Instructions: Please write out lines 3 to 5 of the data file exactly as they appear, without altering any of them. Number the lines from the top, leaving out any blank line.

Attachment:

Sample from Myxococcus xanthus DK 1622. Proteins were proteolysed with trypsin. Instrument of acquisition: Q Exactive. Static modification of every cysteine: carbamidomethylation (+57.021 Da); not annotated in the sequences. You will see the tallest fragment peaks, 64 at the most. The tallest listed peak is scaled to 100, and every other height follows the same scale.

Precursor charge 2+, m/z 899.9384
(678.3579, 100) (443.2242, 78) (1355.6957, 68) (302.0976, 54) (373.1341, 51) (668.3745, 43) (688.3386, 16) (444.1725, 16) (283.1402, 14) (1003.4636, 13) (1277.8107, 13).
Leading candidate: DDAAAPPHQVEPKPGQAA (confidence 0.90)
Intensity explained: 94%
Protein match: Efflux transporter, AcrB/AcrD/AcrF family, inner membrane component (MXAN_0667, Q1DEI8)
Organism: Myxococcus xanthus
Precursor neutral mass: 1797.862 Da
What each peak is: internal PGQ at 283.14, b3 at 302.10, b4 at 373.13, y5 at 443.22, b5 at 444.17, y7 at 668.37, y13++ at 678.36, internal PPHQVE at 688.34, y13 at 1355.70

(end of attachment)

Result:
(678.3579, 100) (443.2242, 78) (1355.6957, 68) (302.0976, 54) (373.1341, 51) (668.3745, 43) (688.3386, 16) (444.1725, 16) (283.1402, 14) (1003.4636, 13) (1277.8107, 13).
Leading candidate: DDAAAPPHQVEPKPGQAA (confidence 0.90)
Intensity explained: 94%